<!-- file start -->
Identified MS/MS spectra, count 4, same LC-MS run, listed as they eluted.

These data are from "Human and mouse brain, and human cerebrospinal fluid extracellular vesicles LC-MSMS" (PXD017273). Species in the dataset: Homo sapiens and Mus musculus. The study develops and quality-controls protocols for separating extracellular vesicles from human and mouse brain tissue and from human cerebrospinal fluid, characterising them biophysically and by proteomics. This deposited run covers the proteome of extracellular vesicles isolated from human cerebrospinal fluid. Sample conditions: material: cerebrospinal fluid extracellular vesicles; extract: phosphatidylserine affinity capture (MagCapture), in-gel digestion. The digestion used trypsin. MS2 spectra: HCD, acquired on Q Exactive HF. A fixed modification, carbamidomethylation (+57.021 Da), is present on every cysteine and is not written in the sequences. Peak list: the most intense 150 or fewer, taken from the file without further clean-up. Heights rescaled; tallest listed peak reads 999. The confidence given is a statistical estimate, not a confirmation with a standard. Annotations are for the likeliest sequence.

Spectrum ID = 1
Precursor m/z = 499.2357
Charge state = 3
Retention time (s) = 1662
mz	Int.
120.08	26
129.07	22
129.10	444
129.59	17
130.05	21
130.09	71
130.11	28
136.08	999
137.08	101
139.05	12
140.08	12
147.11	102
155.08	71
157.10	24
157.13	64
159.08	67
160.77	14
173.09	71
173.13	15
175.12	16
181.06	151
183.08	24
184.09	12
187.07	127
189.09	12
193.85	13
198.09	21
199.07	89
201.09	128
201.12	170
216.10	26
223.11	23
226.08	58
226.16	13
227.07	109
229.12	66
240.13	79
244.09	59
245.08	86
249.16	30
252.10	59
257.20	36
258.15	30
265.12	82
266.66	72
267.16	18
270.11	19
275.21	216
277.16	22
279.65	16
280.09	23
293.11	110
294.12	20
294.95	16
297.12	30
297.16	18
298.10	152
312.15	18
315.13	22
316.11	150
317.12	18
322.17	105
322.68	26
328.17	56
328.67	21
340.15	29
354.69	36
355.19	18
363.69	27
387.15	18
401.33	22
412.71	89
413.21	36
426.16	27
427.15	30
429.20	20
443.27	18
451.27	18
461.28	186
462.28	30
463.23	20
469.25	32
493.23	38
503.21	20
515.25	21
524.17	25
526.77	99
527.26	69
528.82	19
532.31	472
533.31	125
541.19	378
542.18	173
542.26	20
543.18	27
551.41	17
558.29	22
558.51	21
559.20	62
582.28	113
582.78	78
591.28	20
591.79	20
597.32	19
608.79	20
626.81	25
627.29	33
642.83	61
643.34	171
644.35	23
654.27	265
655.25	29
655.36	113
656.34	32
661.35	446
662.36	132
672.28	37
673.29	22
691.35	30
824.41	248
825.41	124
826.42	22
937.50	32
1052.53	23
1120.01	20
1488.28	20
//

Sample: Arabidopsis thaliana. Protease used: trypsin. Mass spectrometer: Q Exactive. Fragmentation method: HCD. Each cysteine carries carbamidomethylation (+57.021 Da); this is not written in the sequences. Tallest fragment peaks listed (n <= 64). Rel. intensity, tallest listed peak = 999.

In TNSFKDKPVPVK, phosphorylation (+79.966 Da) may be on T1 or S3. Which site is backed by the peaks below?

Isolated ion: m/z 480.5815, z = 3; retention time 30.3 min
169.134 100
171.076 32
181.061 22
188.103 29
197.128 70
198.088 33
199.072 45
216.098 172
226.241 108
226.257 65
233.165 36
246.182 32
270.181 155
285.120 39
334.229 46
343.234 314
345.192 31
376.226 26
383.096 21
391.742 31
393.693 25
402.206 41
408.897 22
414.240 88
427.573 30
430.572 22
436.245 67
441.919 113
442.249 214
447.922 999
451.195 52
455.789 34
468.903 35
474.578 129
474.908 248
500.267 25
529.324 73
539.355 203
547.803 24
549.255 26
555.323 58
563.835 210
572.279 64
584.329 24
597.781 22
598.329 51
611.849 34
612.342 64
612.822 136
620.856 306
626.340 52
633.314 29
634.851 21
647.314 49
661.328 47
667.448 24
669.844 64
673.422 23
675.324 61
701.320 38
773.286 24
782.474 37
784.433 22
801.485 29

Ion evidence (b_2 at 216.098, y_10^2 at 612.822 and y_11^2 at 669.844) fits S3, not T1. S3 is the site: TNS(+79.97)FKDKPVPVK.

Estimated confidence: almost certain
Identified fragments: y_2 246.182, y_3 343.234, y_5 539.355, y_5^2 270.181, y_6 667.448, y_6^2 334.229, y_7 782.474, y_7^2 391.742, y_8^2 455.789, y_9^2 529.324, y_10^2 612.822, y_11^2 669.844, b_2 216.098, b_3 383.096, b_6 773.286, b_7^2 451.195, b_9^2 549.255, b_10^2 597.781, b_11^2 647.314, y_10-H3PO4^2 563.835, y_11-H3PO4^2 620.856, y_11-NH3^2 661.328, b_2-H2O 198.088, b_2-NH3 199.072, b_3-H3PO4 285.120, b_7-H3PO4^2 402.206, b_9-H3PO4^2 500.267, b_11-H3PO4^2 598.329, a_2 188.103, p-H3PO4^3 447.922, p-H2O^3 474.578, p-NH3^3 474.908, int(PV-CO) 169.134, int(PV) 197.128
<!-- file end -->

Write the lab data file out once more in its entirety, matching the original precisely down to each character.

Identified MS/MS spectra, count 4, same LC-MS run, listed as they eluted.

These data are from "Human and mouse brain, and human cerebrospinal fluid extracellular vesicles LC-MSMS" (PXD017273). Species in the dataset: Homo sapiens and Mus musculus. The study develops and quality-controls protocols for separating extracellular vesicles from human and mouse brain tissue and from human cerebrospinal fluid, characterising them biophysically and by proteomics. This deposited run covers the proteome of extracellular vesicles isolated from human cerebrospinal fluid. Sample conditions: material: cerebrospinal fluid extracellular vesicles; extract: phosphatidylserine affinity capture (MagCapture), in-gel digestion. The digestion used trypsin. MS2 spectra: HCD, acquired on Q Exactive HF. A fixed modification, carbamidomethylation (+57.021 Da), is present on every cysteine and is not written in the sequences. Peak list: the most intense 150 or fewer, taken from the file without further clean-up. Heights rescaled; tallest listed peak reads 999. The confidence given is a statistical estimate, not a confirmation with a standard. Annotations are for the likeliest sequence.

Spectrum ID = 1
Precursor m/z = 499.2357
Charge state = 3
Retention time (s) = 1662
mz	Int.
120.08	26
129.07	22
129.10	444
129.59	17
130.05	21
130.09	71
130.11	28
136.08	999
137.08	101
139.05	12
140.08	12
147.11	102
155.08	71
157.10	24
157.13	64
159.08	67
160.77	14
173.09	71
173.13	15
175.12	16
181.06	151
183.08	24
184.09	12
187.07	127
189.09	12
193.85	13
198.09	21
199.07	89
201.09	128
201.12	170
216.10	26
223.11	23
226.08	58
226.16	13
227.07	109
229.12	66
240.13	79
244.09	59
245.08	86
249.16	30
252.10	59
257.20	36
258.15	30
265.12	82
266.66	72
267.16	18
270.11	19
275.21	216
277.16	22
279.65	16
280.09	23
293.11	110
294.12	20
294.95	16
297.12	30
297.16	18
298.10	152
312.15	18
315.13	22
316.11	150
317.12	18
322.17	105
322.68	26
328.17	56
328.67	21
340.15	29
354.69	36
355.19	18
363.69	27
387.15	18
401.33	22
412.71	89
413.21	36
426.16	27
427.15	30
429.20	20
443.27	18
451.27	18
461.28	186
462.28	30
463.23	20
469.25	32
493.23	38
503.21	20
515.25	21
524.17	25
526.77	99
527.26	69
528.82	19
532.31	472
533.31	125
541.19	378
542.18	173
542.26	20
543.18	27
551.41	17
558.29	22
558.51	21
559.20	62
582.28	113
582.78	78
591.28	20
591.79	20
597.32	19
608.79	20
626.81	25
627.29	33
642.83	61
643.34	171
644.35	23
654.27	265
655.25	29
655.36	113
656.34	32
661.35	446
662.36	132
672.28	37
673.29	22
691.35	30
824.41	248
825.41	124
826.42	22
937.50	32
1052.53	23
1120.01	20
1488.28	20
//

Sample: Arabidopsis thaliana. Protease used: trypsin. Mass spectrometer: Q Exactive. Fragmentation method: HCD. Each cysteine carries carbamidomethylation (+57.021 Da); this is not written in the sequences. Tallest fragment peaks listed (n <= 64). Rel. intensity, tallest listed peak = 999.

In TNSFKDKPVPVK, phosphorylation (+79.966 Da) may be on T1 or S3. Which site is backed by the peaks below?

Isolated ion: m/z 480.5815, z = 3; retention time 30.3 min
169.134 100
171.076 32
181.061 22
188.103 29
197.128 70
198.088 33
199.072 45
216.098 172
226.241 108
226.257 65
233.165 36
246.182 32
270.181 155
285.120 39
334.229 46
343.234 314
345.192 31
376.226 26
383.096 21
391.742 31
393.693 25
402.206 41
408.897 22
414.240 88
427.573 30
430.572 22
436.245 67
441.919 113
442.249 214
447.922 999
451.195 52
455.789 34
468.903 35
474.578 129
474.908 248
500.267 25
529.324 73
539.355 203
547.803 24
549.255 26
555.323 58
563.835 210
572.279 64
584.329 24
597.781 22
598.329 51
611.849 34
612.342 64
612.822 136
620.856 306
626.340 52
633.314 29
634.851 21
647.314 49
661.328 47
667.448 24
669.844 64
673.422 23
675.324 61
701.320 38
773.286 24
782.474 37
784.433 22
801.485 29

Ion evidence (b_2 at 216.098, y_10^2 at 612.822 and y_11^2 at 669.844) fits S3, not T1. S3 is the site: TNS(+79.97)FKDKPVPVK.

Estimated confidence: almost certain
Identified fragments: y_2 246.182, y_3 343.234, y_5 539.355, y_5^2 270.181, y_6 667.448, y_6^2 334.229, y_7 782.474, y_7^2 391.742, y_8^2 455.789, y_9^2 529.324, y_10^2 612.822, y_11^2 669.844, b_2 216.098, b_3 383.096, b_6 773.286, b_7^2 451.195, b_9^2 549.255, b_10^2 597.781, b_11^2 647.314, y_10-H3PO4^2 563.835, y_11-H3PO4^2 620.856, y_11-NH3^2 661.328, b_2-H2O 198.088, b_2-NH3 199.072, b_3-H3PO4 285.120, b_7-H3PO4^2 402.206, b_9-H3PO4^2 500.267, b_11-H3PO4^2 598.329, a_2 188.103, p-H3PO4^3 447.922, p-H2O^3 474.578, p-NH3^3 474.908, int(PV-CO) 169.134, int(PV) 197.128